I don’t see any scriptural basis for any of that. There is no perfect person out there. Every one of us is sinful and in desperate need of redemption. So, rather than looking for the perfect mate, we have the opportunity to decide to love someone.

That’s why Paul says that a widow can marry “whom she wishes, only in the Lord.” (1 Corinthians 7:39) As long as the guy is Christ-follower, it’s okay. No special bells and whistles need to sound in your mind or heart. Two people who are honestly committed to Christ should be able to work through their differences.

If you’re currently looking for a life-mate, when you finally settle on someone, you’ll end up with a person who is imperfect and sinful. Decide to love them anyway.

Posted in Scriptural Perspective | Tagged , , , , | Leave a comment


daddy and little girlShe had wandered away. It wasn’t intentional. There were just so very many things to look at. She was only four years old, after all. For a little girl who lived in the country on a farm, the three story shopping mall – and all of its glitz and glitter, colors and movement, and people … so many people – it was all so overwhelming. She had never encountered anything like it.

There were live “mannequins” in a store window, moving only every few minutes. Food vendors with every imaginable type of delicacy – even the smells enticed her. There was a woman dressed as a clown making and handing out balloon animals. The larger-than-life carousel in the middle of the mall. And so much more.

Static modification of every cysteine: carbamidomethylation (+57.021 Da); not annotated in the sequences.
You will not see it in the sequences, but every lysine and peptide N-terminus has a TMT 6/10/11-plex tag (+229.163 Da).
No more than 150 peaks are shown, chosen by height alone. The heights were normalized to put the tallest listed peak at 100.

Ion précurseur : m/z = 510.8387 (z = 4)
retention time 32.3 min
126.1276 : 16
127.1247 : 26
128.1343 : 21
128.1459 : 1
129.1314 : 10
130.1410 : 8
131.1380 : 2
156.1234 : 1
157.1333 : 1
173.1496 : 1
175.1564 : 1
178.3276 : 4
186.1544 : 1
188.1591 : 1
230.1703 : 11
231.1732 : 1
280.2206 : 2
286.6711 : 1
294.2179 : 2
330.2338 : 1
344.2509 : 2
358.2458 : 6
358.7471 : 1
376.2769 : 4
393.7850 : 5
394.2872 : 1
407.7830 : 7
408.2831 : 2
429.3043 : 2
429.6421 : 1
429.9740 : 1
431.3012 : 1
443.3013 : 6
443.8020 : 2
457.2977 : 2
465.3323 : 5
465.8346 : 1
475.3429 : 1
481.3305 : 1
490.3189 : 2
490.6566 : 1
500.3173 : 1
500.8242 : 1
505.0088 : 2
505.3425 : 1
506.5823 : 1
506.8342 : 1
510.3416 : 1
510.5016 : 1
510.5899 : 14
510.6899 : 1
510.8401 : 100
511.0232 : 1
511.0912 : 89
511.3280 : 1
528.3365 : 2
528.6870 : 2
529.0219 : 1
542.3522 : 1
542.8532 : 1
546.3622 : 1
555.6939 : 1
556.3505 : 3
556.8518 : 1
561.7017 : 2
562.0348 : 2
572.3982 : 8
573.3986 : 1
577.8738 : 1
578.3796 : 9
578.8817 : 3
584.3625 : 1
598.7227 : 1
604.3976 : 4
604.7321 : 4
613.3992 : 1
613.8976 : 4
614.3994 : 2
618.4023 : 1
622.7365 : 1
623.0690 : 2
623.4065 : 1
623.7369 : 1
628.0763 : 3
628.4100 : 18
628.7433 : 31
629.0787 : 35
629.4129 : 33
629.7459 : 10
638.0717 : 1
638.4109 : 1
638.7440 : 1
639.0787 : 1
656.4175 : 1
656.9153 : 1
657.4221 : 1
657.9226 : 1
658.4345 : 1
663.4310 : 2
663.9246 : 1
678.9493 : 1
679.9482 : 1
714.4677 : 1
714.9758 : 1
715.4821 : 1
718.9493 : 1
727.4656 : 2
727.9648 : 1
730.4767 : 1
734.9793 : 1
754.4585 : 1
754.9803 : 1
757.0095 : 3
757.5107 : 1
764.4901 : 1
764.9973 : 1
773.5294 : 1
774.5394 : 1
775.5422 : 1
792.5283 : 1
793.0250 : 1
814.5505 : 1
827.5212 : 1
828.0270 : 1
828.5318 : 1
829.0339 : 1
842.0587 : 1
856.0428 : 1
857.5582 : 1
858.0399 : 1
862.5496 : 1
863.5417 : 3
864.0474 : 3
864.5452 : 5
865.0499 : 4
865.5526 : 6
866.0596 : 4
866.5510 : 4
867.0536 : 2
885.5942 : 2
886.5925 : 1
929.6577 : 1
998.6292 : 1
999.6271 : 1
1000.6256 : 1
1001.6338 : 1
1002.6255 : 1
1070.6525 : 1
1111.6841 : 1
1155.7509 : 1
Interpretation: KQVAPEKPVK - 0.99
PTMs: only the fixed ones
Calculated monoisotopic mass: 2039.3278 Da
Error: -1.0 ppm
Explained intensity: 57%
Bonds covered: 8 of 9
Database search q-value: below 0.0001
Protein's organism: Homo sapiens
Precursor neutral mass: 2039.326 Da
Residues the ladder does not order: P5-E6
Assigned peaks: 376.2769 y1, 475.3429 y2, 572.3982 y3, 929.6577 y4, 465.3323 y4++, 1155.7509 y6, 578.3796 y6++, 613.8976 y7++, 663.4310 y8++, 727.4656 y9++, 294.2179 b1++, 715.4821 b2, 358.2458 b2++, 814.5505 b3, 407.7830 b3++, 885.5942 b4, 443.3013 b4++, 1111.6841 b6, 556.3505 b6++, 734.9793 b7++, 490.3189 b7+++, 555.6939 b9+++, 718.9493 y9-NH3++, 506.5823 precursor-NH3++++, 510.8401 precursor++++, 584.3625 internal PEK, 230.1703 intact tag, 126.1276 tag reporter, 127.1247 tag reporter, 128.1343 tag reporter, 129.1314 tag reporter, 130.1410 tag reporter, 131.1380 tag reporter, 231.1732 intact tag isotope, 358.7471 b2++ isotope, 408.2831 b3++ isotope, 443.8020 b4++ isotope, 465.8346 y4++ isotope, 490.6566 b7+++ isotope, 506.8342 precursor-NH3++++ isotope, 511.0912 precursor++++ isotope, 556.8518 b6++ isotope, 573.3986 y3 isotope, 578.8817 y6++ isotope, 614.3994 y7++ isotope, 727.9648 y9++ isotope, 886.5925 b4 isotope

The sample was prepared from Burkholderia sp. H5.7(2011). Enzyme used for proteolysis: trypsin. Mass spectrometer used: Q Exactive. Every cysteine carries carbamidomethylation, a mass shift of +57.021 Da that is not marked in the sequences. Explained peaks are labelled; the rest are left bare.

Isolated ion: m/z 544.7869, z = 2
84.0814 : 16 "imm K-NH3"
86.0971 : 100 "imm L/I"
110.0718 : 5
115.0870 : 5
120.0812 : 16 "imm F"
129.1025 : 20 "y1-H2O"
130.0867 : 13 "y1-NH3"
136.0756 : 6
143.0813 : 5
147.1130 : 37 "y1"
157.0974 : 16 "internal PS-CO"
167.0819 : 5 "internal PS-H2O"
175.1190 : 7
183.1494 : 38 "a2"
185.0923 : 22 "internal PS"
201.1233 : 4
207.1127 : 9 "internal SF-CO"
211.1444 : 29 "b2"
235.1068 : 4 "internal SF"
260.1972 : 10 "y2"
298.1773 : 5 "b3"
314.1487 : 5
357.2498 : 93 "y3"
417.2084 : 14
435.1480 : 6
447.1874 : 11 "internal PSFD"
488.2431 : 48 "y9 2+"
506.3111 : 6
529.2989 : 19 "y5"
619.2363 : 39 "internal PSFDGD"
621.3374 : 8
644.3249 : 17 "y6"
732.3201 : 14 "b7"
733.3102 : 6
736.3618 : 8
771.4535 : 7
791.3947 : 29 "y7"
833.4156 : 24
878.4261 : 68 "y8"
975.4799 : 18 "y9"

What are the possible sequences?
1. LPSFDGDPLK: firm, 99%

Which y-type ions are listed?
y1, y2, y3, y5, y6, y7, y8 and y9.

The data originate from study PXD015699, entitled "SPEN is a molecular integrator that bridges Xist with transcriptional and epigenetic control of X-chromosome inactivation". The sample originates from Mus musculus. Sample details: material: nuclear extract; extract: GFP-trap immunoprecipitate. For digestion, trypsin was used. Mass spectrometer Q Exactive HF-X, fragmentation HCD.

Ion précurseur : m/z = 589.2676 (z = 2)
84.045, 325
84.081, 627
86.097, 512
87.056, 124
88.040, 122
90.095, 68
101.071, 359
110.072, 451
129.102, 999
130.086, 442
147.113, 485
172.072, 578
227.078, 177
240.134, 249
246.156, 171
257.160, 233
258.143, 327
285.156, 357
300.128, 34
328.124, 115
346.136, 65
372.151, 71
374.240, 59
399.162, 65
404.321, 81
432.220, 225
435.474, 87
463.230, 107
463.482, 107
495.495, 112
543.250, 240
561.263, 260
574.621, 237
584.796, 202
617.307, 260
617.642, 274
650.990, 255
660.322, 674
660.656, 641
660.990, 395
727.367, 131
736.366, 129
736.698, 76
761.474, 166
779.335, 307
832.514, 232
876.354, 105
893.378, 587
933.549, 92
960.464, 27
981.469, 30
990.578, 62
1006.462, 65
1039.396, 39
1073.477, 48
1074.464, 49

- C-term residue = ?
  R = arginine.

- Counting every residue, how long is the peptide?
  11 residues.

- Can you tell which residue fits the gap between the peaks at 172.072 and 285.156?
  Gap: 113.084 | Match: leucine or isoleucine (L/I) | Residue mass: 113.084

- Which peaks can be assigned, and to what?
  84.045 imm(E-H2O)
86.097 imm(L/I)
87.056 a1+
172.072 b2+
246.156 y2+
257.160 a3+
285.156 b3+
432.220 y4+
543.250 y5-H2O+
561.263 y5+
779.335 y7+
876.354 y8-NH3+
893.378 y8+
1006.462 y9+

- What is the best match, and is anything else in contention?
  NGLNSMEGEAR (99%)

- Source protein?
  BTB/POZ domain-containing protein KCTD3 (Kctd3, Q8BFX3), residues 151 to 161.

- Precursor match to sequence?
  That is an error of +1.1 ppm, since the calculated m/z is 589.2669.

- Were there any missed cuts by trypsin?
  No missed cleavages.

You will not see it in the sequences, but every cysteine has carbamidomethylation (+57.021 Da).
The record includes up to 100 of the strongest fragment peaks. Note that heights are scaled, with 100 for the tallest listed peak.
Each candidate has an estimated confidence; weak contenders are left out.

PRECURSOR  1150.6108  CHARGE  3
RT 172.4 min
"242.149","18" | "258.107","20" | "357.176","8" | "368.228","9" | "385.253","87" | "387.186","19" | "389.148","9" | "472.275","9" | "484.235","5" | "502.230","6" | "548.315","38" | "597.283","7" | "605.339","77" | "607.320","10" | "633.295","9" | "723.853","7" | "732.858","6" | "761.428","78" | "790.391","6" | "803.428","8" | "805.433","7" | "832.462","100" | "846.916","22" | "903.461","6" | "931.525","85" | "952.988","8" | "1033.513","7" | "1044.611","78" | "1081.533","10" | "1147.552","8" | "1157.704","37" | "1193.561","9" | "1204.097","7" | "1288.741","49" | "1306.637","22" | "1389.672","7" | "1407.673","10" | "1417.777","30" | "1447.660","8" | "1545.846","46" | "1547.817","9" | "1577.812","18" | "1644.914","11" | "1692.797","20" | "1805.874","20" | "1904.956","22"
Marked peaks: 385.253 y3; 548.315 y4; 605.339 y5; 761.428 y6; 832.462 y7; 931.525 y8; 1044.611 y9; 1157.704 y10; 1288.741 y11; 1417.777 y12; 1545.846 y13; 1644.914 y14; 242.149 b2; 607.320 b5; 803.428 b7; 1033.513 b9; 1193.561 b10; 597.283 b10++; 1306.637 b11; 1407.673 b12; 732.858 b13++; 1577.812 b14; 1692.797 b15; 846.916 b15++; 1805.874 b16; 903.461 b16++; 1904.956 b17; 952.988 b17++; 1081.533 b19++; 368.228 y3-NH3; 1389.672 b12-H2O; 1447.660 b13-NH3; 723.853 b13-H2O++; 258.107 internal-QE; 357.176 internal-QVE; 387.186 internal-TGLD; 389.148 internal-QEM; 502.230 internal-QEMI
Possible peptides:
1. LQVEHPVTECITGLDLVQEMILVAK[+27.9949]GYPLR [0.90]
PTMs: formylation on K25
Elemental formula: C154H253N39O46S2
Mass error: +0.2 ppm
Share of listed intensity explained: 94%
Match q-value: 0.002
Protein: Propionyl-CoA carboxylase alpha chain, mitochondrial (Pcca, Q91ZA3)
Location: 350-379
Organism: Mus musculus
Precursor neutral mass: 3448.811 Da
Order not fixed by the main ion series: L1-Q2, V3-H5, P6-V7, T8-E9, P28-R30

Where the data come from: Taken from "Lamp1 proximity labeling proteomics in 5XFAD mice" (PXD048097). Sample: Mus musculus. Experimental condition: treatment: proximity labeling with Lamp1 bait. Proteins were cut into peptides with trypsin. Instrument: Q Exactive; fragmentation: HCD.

Elise’s head turned this way and that, trying to take it all in. But she couldn’t. There was no way someone her age could process all that activity that was happening at the same time. Her brain was on overload.

Just as she felt she was being smothered by all the sensory options, she noticed that her father wasn’t next to her. He had just been there, and now … he wasn’t.

Panicked, she turned around, but he was nowhere to be seen. She looked this way and that way … spinning … now running, and stopping again … running a different direction … frantically searching. But she still didn’t see Daddy.

Gasping for breath in the midst of the throng of people – who were all so much bigger than her – Elise’s fears engulfed her. He’s gone! I’m lost! “Daddy!” she shrieked. Then Elise crumpled to the floor and sobbed.

She was only there a moment when she felt the strong arms. Elise lifted her head and saw Daddy picking her up and holding her tightly to his chest, hugging her, loving her, telling her that everything was okay.

“As a father shows compassion to his children, so the Lord shows compassion to those who fear him. For he knows our frame; he remembers that we are dust.” (Psalm 103:13-14)

The word “compassion” in this verse is the Hebrew word, racham. It’s what Elise experienced at the end of the story. It’s the loving, comforting embrace of a father who cares deeply and fully for his child.

And, it’s what your heavenly Father offers to you. Over and over and over again.

Posted in Scriptural Perspective | Tagged , , | Leave a comment